Here are some informations by one of the major consulting companies:

    I have worked as an IT consultant for some years (as a physicist, no formal education in IT). A great experience that gives you interesting connections and experiences and you can build a reputation. But after some years I dreaded the travelling and the stressful life-style. As a consultant you specialize in a field of technology or management and/or in an industry sector, so clients are typically situated 'all over the world'.

    Take all that talk about challenging environment etc. literally!
  11. Jun 11, 2014 #10
    I think elkement did a great job describing the external business consulting role and am glad we have their experience to draw on.

    I also want to note that there can be internal business consultants within a company, and this post will discuss those. My feeling is that there are fewer of these internal positions than external ones, but I don’t have any hard stats. They can either be in a business consulting department, or can be sprinkled throughout other departments (or both, I assume). Internal consultants tend to lack the stress and travel issues of external ones working at consulting shops, but their pay is almost certainly lower as well.

    At my former job there was a business consulting area. They appeared to work on interdepartmental projects that required significant coordination, and I didn’t have much contact with them. This was partly due to the kind of functions I performed at the time.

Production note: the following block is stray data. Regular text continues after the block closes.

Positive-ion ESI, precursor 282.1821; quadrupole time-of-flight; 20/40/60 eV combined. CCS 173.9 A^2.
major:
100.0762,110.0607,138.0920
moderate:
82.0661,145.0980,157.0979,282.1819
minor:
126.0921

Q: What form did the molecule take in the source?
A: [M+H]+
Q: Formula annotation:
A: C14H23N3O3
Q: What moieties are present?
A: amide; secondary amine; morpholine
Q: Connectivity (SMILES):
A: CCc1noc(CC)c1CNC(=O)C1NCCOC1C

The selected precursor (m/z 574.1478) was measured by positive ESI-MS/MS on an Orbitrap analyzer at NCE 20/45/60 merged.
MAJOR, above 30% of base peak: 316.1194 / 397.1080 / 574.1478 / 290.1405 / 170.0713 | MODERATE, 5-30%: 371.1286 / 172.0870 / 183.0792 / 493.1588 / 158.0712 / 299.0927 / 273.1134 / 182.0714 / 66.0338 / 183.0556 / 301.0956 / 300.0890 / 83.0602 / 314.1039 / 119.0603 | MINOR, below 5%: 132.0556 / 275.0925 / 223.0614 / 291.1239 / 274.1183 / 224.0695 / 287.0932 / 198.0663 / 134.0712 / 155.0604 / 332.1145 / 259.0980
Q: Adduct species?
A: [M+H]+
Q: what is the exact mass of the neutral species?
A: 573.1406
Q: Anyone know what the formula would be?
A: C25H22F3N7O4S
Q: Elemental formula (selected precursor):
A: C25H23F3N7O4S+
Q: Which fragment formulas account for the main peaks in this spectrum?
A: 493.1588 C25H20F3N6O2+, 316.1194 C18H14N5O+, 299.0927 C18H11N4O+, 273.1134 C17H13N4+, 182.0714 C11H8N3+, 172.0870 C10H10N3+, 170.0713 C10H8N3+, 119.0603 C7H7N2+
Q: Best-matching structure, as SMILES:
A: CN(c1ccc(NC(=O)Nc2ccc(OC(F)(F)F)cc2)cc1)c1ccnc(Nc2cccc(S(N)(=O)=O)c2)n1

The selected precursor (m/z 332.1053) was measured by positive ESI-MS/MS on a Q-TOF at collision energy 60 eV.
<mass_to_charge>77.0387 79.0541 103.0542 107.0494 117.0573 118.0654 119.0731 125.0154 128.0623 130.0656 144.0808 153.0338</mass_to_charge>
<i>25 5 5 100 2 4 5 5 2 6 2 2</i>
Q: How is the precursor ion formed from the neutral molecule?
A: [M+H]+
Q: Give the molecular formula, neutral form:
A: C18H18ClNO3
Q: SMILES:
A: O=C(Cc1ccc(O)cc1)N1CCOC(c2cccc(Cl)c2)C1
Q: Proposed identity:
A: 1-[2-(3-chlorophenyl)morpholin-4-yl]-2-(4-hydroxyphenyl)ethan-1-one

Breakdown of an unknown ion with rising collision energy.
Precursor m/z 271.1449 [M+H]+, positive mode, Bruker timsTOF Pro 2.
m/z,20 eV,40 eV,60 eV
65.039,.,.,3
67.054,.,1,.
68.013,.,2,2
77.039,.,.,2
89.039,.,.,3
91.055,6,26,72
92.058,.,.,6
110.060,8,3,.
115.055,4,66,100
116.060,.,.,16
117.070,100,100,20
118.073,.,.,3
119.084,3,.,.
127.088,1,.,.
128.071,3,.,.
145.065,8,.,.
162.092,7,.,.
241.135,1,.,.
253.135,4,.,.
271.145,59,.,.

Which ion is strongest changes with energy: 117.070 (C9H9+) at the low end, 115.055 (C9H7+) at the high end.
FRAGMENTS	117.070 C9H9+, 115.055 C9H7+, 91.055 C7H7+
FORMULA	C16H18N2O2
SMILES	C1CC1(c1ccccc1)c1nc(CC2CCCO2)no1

At my current job my department is maybe 60% actuaries/actuarial analysts, 20% metricians and 20% business consultants. Rough numbers. The business consultants have several roles. One is to maintain departmental operations that are required for us to do our work, but require skills not relevant to our job (or for which we are overqualified to perform). This includes maintaining a department webpage, database infrastructure, etc. Another is to facilitate operations between our department and others. Finally, I’ve found business consultants planning and organizational skills helpful.

    Most business consultants have some sort of graduate degree – lots of MBA, other business related masters, etc. Not all do, though.

    In my experience, these business consultants tend to leverage soft skills, business knowledge and corporate knowledge to get things done. In my younger days I thought little of their value, since they tended to lack the hard skills I valued. These days my thinking has changed dramatically. There are a handful of business consultants I work with that I am very much in awe of, and I work very hard to learn from them.

    One way to think of my long-term career plan is that I want to be a business consultant in all but name.
  12. Jun 11, 2014 #11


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    The fundamental difference between external and internal business consultants could be that external ones get paid by the hour, and internal ones get paid by delivering results. That may also explain why junior external ones tend to work 100-hour weeks.

    On the other hand, calling a web site maintainer a business consultant sounds like job grade inflation. But at least the "business consultant" job title isn't as bad as "electronic communications ambassador" or "information sharing evangelist". (I hope I made those up, but a google search might prove me wrong....)
  13. Jun 11, 2014 #12
    Well, I suppose that depends on what they’re doing on the web, and how highly you think of the “business consultant” term! If they’re updating the page once a month that may be different than if they’re designing online workflow tools (maybe I shouldn't have used the word "maintain").But that’s definitely one issue with the term “business consultant” and its ilk – there’s a tremendous variation in performance, responsibility and pay between different people with very similar titles - at least at the couple of companies I've worked.

    What's wrong with those?

    I wear a robe and staff to work and have and introduce myself as a "Data Warlock".

    I assume you disapprove. . .